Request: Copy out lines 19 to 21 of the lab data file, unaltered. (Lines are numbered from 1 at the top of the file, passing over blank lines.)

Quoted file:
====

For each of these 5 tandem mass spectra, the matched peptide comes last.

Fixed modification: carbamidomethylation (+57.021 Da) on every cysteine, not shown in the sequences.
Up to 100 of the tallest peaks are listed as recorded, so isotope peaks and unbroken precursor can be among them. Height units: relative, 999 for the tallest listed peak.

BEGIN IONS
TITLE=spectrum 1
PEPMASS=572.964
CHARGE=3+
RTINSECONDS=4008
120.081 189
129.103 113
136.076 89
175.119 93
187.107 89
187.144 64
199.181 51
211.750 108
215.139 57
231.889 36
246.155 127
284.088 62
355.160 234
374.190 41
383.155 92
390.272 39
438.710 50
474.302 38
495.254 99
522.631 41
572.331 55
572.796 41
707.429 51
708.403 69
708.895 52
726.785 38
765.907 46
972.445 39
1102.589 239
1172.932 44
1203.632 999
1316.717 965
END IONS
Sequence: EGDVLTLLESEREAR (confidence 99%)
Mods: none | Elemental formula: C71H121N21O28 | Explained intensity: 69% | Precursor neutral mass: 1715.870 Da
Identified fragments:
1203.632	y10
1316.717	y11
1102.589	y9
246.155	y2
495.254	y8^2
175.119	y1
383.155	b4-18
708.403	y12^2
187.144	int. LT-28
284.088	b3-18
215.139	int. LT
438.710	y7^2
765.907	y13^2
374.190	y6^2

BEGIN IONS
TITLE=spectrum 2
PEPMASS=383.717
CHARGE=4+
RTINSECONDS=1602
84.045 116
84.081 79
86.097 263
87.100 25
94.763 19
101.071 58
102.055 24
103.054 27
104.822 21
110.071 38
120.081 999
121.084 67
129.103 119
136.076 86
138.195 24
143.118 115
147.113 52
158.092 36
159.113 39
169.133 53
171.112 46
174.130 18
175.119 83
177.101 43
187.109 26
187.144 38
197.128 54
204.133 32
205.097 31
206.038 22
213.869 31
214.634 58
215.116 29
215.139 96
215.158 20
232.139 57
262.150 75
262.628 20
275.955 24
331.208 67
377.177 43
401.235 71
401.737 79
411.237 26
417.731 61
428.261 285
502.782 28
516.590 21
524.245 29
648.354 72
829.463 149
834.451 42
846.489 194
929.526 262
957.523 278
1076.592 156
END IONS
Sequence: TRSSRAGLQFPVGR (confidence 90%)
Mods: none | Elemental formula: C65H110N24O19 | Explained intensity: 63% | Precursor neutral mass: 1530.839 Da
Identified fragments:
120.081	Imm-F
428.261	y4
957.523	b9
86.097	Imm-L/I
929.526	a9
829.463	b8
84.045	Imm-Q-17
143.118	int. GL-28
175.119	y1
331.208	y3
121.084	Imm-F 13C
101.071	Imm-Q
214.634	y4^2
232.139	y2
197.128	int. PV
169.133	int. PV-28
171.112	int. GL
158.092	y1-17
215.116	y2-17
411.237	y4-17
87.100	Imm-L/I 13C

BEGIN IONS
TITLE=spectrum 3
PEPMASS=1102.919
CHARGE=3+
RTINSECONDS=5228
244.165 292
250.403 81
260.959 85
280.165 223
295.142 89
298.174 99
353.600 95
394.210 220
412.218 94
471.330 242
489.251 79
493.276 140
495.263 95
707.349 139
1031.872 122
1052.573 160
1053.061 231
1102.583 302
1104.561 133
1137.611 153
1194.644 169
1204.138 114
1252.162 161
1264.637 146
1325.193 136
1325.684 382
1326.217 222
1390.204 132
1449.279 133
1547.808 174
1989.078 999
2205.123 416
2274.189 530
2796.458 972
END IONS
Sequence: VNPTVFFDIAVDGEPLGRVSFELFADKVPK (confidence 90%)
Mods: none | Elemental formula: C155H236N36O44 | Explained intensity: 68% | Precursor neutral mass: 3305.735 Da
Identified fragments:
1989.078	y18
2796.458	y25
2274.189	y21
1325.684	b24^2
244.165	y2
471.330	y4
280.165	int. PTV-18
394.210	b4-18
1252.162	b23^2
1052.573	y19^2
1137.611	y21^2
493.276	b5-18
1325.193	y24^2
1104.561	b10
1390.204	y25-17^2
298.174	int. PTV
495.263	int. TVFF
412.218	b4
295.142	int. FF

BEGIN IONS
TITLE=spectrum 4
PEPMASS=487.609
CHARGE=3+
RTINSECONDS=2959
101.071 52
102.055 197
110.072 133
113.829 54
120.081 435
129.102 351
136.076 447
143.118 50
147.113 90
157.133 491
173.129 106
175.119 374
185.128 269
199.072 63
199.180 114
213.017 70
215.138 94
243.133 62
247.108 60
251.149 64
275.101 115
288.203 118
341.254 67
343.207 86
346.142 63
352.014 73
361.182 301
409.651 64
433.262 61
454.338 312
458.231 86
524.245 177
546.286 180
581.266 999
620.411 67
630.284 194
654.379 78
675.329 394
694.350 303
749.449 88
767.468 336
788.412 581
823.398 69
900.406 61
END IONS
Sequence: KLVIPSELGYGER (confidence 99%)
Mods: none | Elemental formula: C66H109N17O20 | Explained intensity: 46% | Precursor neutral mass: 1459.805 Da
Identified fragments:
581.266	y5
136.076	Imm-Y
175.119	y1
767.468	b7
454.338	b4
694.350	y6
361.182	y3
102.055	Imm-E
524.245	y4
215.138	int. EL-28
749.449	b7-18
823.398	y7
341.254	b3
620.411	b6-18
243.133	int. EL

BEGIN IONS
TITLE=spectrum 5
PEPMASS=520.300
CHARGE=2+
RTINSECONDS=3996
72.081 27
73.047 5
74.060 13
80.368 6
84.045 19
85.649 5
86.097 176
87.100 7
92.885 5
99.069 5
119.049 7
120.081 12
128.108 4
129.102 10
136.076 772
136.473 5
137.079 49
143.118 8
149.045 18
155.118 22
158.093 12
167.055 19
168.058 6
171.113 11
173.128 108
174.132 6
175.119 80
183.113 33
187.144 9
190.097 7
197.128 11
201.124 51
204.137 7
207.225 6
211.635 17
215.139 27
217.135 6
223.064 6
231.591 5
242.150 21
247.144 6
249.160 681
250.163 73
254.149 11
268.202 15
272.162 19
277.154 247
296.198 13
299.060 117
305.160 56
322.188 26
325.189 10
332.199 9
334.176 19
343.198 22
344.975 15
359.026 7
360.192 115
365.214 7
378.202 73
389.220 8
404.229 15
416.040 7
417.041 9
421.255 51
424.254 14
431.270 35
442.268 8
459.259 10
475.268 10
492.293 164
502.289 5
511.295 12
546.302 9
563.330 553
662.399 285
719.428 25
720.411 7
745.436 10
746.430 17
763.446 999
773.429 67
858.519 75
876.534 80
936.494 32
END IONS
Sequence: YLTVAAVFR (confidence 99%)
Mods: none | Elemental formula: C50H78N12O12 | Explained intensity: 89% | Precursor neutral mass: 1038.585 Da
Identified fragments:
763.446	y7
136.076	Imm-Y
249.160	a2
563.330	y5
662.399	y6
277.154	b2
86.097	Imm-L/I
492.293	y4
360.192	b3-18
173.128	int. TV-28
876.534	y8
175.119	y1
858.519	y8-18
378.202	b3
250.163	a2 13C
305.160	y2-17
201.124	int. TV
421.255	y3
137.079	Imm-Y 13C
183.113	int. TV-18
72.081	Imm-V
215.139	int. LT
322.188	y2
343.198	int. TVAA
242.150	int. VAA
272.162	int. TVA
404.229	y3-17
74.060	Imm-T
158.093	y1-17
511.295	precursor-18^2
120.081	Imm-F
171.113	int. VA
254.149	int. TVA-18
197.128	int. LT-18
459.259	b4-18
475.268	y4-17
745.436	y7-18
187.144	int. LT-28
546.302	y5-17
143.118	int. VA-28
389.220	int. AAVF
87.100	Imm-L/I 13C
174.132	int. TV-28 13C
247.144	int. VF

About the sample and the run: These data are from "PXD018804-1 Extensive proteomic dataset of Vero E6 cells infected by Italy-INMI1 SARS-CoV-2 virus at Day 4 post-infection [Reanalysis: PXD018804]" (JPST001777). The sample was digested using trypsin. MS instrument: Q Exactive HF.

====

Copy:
246.155 127
284.088 62
355.160 234